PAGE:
Child Marriage is in the U.S. and We Are Fighting It State-by-State

Closeup photo of wedding cake bride and groom, turned away from each other

NEW YORK (WOMENSENEWS)— If you are an American, the words “child marriage” probably conjure up a faraway country such as the Ivory Coast.You probably don’t think of it happening in the United States. I certainly didn’t until I read an op-ed by Fraidy Reiss last October in The New York Times. I was shocked and appalled to read it happens right here in my backyard, the New York metropolitan area. The majority of children wed are minor girls.

Nearly all 50 states, including New York, set 18 as the minimum age to wed, but every state permits exceptions to the laws.

Children, defined by United Nations Convention on the Rights of the Child as those under age 18, may wed with parental consent or with judicial approval. The lines between what one person deems parental consent and another views as coercion, however, are often blurred.

The laws don’t require further inquiry of a child to determine if she or he is being pressured into marriage. Reiss knows of at least one case where a girl sobbed openly at the clerk’s office while her parents signed her marriage license application. The clerk did not question the girl and indeed had no legal authority to intervene.

What American parent wants her or his child married as an adolescent? And what judge approves the marriage of a child to an older adult that otherwise constitutes statutory rape? How is permitting a child under the age of 18 to wed an adult ever in the best interest of the child?

Despite such questions, 3,853 children got married in New York between 2000 and 2010.

Virginia Victory

Is there ever a good reason for a child to wed before 18? I don’t think so and neither does Unchained At Last. Based in Westfield, New Jersey, it is the only nonprofit organization in the country that helps women extricate themselves from forced or arranged marriages and promotes social and legal change on this issue. Unchained At Last is working to change child marriage laws state by state to eliminate the ability for anyone under 18 to marry.

The first legislative victory came in Virginia when Gov. Terry McAuliffe signed a lawthat takes effect July 1 that no longer permits children under 18 to marry by parental consent. Instead, only emancipated minors age 16 or 17 may marry.

The law also provides safeguards to ensure minors have appointed counsel and that judges make critical findings before approving the emancipation of a minor who intends to marry.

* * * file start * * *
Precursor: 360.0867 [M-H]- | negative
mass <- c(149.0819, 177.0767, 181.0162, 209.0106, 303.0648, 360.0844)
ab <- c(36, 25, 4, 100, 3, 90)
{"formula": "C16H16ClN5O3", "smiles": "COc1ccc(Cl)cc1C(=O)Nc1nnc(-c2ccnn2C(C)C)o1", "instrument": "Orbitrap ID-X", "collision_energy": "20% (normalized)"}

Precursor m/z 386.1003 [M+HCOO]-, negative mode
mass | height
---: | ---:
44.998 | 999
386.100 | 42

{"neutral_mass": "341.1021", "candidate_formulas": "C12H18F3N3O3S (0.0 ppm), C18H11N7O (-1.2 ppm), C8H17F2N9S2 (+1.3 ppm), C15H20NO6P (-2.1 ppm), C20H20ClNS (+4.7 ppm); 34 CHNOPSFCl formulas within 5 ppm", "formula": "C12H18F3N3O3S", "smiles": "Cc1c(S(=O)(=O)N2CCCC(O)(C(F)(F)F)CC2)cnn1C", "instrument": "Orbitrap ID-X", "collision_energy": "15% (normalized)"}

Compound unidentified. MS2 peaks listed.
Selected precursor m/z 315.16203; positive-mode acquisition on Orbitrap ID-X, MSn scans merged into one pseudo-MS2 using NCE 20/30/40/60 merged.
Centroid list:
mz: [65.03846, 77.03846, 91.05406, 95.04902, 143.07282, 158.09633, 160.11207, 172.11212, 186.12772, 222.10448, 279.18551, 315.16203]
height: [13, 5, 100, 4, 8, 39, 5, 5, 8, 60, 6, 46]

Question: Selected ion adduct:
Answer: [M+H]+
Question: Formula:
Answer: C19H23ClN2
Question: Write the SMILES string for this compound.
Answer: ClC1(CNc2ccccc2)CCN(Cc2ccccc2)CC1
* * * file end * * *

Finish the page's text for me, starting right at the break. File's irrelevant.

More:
The Tahirih Justice Center, with offices in Virginia, Maryland and Texas, is a national nonprofit that protects immigrant women and girls fleeing violence and provide legal services and advocacy. It pushed the legislation that just passed in Virginia. The center found that in Virginia, 4,474 children were married between 2004 and 2013, some as young as 13, and 87 percent of them were girls.

Three other states — New York, New Jersey and Maryland — have introduced legislation to end the exceptions to child marriage.

Numerous Dangers

The dangers of child marriage are numerous. Such children are at an increased risk of violence, sexually transmitted diseases and early pregnancies. Child marriage lowers the accessibility of education, health and economic opportunities, limiting the individual’s ability to be financially independent.

Those who are in school are more likely to drop out if they are married. Children married before 18 years of age face a very high likelihood of divorce, between 70 percent and 80 percent.

These children can’t legally vote, buy cigarettes, drink alcohol and, in some instances, get a tattoo. But yet some are allowed to enter into the legally, binding contract to marry.

In some states, these same children are not old enough to avail themselves of resources they might need. In abusive marriages they will be too young to either seek the assistance of a domestic violence shelter or retain an attorney to file a divorce action.


If you’re an attorney, contact Unchained At Last to sign up as a pro bono attorney as I did to assist women to break free of forced marriages.

There are numerous opportunities to “UN-Arrange a Marriage . . . RE-Arrange a Life,” whether through education, mentoring, direct client services or even programs such as the Unchained Club, which enables you to start a club at school to educate teachers, students and staff about this issue.